Joseph Brodsky once said that the only thing poetry and politics have in common are the letters “p” and “o”. For a long time, Calvino didn’t agree, but he came around in his own time, in his own way: “The idea of putting literature in second place, after politics, is an enormous mistake, because politics almost never achieves its ideals. Literature, on the other hand, in its own field can achieve something and in the very long run can also have some practical effect. By now I have come to believe that important things are achieved only through very slow processes.”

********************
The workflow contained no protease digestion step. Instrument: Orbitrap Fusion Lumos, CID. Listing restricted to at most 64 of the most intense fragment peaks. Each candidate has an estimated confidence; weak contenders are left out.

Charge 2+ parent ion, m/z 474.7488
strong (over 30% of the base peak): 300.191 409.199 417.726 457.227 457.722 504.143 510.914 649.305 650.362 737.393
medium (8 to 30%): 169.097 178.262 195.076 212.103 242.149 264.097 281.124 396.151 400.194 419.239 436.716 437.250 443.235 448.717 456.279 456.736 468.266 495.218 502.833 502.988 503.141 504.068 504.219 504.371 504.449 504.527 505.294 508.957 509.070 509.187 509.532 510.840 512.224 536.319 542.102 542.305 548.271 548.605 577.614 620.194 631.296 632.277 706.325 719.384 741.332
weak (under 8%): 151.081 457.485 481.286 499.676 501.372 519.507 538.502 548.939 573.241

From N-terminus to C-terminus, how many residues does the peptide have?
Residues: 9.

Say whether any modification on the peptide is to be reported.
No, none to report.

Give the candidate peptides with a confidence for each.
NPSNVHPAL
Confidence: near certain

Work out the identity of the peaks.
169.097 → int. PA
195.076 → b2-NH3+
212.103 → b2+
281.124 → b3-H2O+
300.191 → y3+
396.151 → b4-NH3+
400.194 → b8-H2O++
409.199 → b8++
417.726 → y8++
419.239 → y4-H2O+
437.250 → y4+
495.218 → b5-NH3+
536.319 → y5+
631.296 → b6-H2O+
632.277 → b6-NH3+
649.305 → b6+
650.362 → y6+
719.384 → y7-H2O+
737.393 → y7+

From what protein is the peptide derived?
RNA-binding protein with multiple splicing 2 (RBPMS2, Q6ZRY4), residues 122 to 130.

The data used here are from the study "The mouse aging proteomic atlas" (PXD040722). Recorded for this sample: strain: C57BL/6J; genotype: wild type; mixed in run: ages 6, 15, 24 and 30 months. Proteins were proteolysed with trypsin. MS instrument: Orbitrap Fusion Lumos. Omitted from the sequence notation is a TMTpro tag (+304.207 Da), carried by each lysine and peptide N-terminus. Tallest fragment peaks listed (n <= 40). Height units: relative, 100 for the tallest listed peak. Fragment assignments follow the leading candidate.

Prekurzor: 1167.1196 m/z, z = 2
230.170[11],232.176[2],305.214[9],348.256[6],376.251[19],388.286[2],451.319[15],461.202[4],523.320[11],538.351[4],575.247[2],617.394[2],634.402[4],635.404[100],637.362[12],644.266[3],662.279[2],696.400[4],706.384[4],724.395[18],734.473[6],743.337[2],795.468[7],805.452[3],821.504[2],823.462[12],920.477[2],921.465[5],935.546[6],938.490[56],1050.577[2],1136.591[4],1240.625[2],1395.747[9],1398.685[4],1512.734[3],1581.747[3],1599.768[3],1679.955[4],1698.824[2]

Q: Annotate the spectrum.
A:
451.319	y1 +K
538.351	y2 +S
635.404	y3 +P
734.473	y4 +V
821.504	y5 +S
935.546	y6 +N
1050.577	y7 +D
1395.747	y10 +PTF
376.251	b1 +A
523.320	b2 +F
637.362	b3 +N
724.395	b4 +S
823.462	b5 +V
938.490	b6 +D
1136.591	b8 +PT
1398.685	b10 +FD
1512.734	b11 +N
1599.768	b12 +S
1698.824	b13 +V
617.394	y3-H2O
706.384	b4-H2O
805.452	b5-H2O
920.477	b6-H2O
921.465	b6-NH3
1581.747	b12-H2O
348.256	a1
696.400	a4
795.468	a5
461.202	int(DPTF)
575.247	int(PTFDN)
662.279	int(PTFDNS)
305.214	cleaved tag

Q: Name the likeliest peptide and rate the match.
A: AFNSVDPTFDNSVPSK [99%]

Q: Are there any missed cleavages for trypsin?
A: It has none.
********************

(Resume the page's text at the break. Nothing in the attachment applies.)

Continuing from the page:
calvino-wintersI was rather charmed by a short transcript included in the collage, Calvino’s “Thoughts Before an Interview” – perhaps because, as a journalist, I’m usually on the other side of the microphone. Calvino again: “this afternoon . . . the interviewers . . . I do not know if I will have the time to prepare. I could try to improvise but I believe an interview needs to be prepared ahead of time to sound spontaneous. Rarely does an interviewer ask questions you did not expect. I have given a lot of interviews and I have concluded that the questions always look alike. I could always give the same answers. But I believe I have to change my answers because with each interview something has changed either inside myself or in the world. An answer that was right the first time may not be right again the second. This could be the basis of a book. I am given a list of questions, always the same; every chapter would contain the answers I would give at different times. The changes would contain the answers I would give at different times. The changes would then become the itinerary, the story that the protagonist lives. Perhaps in this way I could discover some truths about myself.”